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July 17, 2006
Status of ForcesBy Greyhawk
A look at Hezbollah leader Sayyed Hassan Nasrallah, who "is believed to lead a force of about 5,000, backed by around 12,000 short- and medium-range rockets" in southern Lebanon.
On Saturday he issued a statement saying to Israel, "You wanted an open war and we are ready for an open war."More background here:
Hezbollah clearly made a decision in favour of fighting over a political role, and felt confident it was strong enough for the fight it knew it was starting.The deployment - or lack thereof - of the Lebanese Army will be an indicator of "rising tensions" (for want of a better term). Lebanon will have to draw a line somewhere, but I expect they'll remain well north of the action - effectively making Lebanon militarily "neutral" (also for want of a better term) in the conflict. I wouldn't be surprised to learn that some sort of communication on that topic between the governments of Israel and Lebanon has already occurred.
But at least for a few more days (after which international pressure will be brought to bear on the Israelis) Israel will be calling the shots - regardless of bluster from Hezbollah. If they are serious about a long and painful campaign, what they've done so far is simply "shape the battlespace" - creating a battleground on which they plan to win, under conditions as advantageous to their goals as possible.
One thing you can be sure of - Israel has no plan to rebuild Lebanon. Once this conflict is over - or placed on temporary hold - the international community will have an opportunity to achieve some real results in Lebanon. (Or a huge mess to clean up, whichever you prefer.) Iran and Syria will certainly do it if no one else will.
Update: More on shaping the battlespace here. John's "endstate" is accurate in terms of a combat phase - but the ultimate endstate is post-combat, when that international community (UN? Syria/Iran?) rebuilds. That's assuming Israel 1) does intend to eliminate Hezbollah as a force in the region and isn't simply "sending a message" (and as noted above they are operating under an as-yet undetermined time limit here) and 2) doesn't plan on a decades-long occupation of southern Lebanon, a prospect which is only unreasonable if enough nations are willing to take advantage of a real opportunity to secure Lebanon. There is a fragile opportunity here for Lebanon's (and the wider region's) future. I imagine there is an endstate that is agreeable to Israel and Lebanon, and in the best interest of the world. Hopefully it won't be used as a bargaining chip for other issues involving Syria and Iran, who will do their best to obstruct any efforts towards that goal.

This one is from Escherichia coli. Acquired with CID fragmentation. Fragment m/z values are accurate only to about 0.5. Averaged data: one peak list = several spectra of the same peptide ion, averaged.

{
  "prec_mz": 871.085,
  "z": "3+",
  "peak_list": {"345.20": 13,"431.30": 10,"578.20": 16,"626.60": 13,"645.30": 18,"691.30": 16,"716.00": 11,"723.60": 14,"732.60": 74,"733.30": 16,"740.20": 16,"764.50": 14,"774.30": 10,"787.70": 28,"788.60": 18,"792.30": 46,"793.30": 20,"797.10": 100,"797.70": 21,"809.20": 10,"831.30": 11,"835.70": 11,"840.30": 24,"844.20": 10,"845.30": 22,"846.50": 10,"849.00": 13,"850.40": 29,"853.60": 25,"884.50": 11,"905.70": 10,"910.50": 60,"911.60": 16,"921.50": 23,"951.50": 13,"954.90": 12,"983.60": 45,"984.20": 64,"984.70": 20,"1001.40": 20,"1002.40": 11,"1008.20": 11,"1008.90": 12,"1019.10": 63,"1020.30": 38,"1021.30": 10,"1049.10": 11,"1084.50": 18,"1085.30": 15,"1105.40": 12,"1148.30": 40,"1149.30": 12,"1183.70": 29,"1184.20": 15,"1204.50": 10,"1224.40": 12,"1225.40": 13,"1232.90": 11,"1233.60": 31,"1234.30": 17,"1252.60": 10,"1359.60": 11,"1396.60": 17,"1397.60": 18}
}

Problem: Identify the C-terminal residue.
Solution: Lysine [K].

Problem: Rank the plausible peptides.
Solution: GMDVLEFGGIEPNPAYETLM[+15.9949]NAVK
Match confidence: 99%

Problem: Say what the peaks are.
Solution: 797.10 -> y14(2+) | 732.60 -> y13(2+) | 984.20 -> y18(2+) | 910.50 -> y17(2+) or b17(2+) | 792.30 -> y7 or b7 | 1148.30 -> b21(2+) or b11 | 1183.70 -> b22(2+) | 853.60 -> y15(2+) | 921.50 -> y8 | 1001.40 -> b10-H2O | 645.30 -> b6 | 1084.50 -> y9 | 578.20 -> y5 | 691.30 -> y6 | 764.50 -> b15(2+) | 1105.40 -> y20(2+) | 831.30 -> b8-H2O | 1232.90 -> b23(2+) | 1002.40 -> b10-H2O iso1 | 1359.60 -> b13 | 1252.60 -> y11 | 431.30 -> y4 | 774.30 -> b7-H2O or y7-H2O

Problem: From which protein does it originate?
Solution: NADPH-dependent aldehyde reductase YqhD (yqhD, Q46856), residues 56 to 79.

Yes, there's also the "total war" possibility, involving years of combat throughout the region, that many think inevitable or even desirable. (Choose your reason. On the right: "Time to kill them all and let God sort them out", on the left: "This proves Bush's foreign policy is a failure", and from the media: "Wow, this stuff sells newspapers!!!!") But we ain't there yet.
Posted by Greyhawk / July 17, 2006 8:28 AM | Permalink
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November 26, 2010
I think anyone who's ever pondered the "comment" option - once only available on blogs and bulletin boards, now ubiquitous on almost any web site - will appreciate this:
The so-called faculty of writing is not so much a faculty of writing as it is a faculty of thinking. When a man says, "I have an idea but I can't express it"; that man hasn't an idea but merely a vague feeling. If a man has a feeling of that kind, and will sit down for a half an hour and persistently try to put into writing what he feels, the probabilities are at least 90 percent that he will either be able to record it, or else realize that he has no idea at all. In either case, he will do himself a benefit.
That's wisdom from the past, captured for posterity at the US Naval Institute, shared via the web on the institute's 137th anniversary.
From their about page:
"The Naval Institute has three core activities," among them, History and Preservation:
The Naval Institute also has recently introduced Americans at War, a living history of Americans at war in their own words and from their own experiences. These 90-second vignettes convey powerful stories of inspiration, pride, and patriotism.